Posted on March 5, 2009 at 9:43 AM
Filed Under: St. Louis Cardinals
It's really hard to have a big spring training game. The stakes are as low as they get, as I'm pretty sure players don't even bet steak dinners on the outcome. (Better not--I hear that's how Pete Rose got started.) Your B and C squad get a lot of playing time in most of the games. Pitchers are trying something new, not caring if it gets hit to or over the wall. You just have a low-stress, who-cares type of attitude about these games.
So when an All-Star team from the Dominican rolls into town, people sit up and take notice
. The difference from facing the Mets scrubs to facing a lineup of David Ortiz, Jose Reyes and Hanley Ramirez. The buzz factor has increased by about 100.
Our resident Dominican, Albert Pujols, won't be playing in this game. No need to worry about loyalties or getting too excited in what still is a spring training exhibition. (Does this one count on the spring training records?) I'm sure AP will have a lot of fun cheering for both sides.
Todd Wellemeyer gets his second start of the spring. He knows it'll be a good test for him.
"I'll kind of know where I stand," said Wellemeyer. "I'm going to be
seeing the best of a lot of teams' guys. It will be cool to face them
this early in the year."
We may have a pretty good feel for how far along Wellemeyer is by the end of the afternoon.
The off day also gave writers a chance to ruminate on the struggles of top prospect Colby Rasmus
. There's no doubt it looks like Rasmus is really forcing things, which comes as a surprise after last year's strong spring. He had more of an opportunity to make the squad this year than last, which would seem to mean less pressure to be perfect. Hopefully he'll be able to make adjustments and have a strong kick to the spring finish line.
On the lefty front, it appears that the Cards might not be all that excited about any of the guys after Trever Miller. They are reportedly kicking the tires on some of the lefties still out there
, now that prices are dropping. It'd be pretty impressive if they were able to get Will Ohman after waiting this long.
Today I'm kicking off a project and I hope that all of you will help me with it. I was listening to ESPN Radio a couple of days ago and the host was talking about "approval ratings" for players. How he gave a certain basketball player a 90% because of what he did on the court but that certain tendencies (like flopping or acting) drug it down a little bit.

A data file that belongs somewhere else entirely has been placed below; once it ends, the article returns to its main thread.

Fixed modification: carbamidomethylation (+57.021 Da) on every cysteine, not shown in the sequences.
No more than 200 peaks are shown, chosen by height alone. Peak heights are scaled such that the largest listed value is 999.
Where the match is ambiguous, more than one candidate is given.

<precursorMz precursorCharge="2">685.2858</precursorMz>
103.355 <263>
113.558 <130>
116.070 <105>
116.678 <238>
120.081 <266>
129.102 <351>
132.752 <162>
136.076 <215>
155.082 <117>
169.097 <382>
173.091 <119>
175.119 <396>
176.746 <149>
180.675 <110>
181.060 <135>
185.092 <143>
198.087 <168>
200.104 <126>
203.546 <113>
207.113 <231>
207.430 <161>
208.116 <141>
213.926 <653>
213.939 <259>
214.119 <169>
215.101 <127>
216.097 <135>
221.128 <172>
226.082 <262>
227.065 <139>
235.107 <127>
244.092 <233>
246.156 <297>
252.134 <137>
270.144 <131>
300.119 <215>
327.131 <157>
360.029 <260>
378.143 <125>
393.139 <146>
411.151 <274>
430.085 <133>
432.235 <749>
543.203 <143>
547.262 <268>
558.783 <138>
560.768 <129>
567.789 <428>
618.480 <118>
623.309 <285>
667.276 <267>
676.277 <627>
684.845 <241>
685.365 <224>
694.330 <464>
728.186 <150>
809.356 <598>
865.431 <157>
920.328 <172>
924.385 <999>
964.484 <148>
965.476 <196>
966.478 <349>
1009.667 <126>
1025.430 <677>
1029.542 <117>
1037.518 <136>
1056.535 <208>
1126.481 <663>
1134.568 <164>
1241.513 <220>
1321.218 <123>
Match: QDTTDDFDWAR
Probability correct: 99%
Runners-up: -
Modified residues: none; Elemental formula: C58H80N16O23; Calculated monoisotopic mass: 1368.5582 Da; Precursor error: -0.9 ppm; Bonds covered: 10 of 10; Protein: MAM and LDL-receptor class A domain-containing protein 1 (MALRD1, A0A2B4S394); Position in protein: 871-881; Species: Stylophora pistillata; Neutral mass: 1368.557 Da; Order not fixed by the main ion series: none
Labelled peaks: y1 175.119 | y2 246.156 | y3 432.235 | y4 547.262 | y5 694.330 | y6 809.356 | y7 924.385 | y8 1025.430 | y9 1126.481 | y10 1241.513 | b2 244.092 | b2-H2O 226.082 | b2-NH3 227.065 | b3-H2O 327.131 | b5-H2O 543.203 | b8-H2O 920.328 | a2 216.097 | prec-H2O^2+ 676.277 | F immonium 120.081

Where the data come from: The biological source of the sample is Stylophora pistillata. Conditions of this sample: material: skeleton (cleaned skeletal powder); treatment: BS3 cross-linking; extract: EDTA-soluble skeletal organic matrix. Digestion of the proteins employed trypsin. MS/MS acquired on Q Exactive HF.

I want to take that concept into Cardinal Nation. What is your approval rating on certain Cardinals? There are two things to take into account when you are coming up with your number. Weight them however you want, of course. There's nothing objective about this exercise.
The first part is, of course, their play on the field. I imagine most of you would give Albert Pujols a 95 or higher on that part of his rating. Maybe his baserunning drives it down from 100 for you, though, or maybe he pops up too much for your taste.
The second part is your impression of them off the field. Some of you may have had contact with them and that influences your rating. Perhaps you ran into Pujols on a surly day, so you'd give him a 50 on his personal aspect of the rating because that's always lingered with you and shaded how you look at him.
Put them together and maybe AP gets an 85 in your book.
I'm going to be doing this for a few days (however long there is interest) with a player or Cardinal figure each day. We won't start with Pujols--I think those scores might be more uniform than others. Let's start with the manager, Tony LaRussa
You can put your score (with explanation, if you want) in the comments here. I'm also planning a thread at CardsClubhouse
and a FanPost at VEB
, so either of those spots will be acceptable as well. I'll average all the scores and present Cardinal Nation's approval rating of the manager in this space tomorrow!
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